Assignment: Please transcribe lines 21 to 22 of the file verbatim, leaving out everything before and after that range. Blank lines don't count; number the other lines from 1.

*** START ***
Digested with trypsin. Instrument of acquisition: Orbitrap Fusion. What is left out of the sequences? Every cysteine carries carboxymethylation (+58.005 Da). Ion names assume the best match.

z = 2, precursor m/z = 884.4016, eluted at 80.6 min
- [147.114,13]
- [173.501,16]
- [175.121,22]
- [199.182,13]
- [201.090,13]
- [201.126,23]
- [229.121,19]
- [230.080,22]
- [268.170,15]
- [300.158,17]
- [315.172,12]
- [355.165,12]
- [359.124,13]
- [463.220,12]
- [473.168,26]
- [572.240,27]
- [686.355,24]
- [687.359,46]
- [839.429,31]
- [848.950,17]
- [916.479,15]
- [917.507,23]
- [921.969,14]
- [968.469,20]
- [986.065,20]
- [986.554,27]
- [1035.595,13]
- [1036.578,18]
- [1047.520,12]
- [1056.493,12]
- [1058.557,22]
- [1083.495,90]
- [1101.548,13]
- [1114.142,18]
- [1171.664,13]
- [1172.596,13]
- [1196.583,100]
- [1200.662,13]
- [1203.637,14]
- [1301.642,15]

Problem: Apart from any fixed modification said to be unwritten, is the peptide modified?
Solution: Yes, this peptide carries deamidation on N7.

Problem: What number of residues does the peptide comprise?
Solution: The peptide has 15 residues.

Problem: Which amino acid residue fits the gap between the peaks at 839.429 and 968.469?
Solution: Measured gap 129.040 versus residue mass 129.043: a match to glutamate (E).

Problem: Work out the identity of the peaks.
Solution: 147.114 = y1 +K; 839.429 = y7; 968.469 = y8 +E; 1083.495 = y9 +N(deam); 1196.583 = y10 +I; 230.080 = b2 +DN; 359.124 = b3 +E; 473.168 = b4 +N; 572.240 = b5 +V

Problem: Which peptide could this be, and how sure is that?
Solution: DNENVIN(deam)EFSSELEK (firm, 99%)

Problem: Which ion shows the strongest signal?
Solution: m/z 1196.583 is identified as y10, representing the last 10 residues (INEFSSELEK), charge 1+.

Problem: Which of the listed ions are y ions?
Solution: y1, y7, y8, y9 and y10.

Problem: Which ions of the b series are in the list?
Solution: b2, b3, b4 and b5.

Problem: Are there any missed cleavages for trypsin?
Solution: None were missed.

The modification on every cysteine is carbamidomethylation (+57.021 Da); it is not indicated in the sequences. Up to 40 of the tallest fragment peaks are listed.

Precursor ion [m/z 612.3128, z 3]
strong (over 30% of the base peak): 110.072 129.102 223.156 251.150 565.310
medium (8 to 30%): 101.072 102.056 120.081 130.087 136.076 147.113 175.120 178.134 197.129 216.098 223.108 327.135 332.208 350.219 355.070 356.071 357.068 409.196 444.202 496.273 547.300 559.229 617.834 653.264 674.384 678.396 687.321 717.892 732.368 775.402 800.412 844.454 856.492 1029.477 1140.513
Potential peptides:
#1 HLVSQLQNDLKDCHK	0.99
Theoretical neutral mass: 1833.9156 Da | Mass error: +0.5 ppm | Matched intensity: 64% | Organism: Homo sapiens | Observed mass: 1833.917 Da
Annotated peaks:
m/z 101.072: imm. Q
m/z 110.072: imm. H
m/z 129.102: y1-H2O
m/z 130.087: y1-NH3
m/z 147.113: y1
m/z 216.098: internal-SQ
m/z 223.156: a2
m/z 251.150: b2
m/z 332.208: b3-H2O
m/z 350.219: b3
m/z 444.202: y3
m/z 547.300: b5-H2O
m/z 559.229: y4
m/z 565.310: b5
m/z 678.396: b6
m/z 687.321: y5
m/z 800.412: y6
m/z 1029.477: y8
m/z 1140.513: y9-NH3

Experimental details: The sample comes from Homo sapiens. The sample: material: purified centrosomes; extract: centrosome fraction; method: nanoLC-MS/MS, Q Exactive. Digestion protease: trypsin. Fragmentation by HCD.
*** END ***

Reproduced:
- [839.429,31]
- [848.950,17]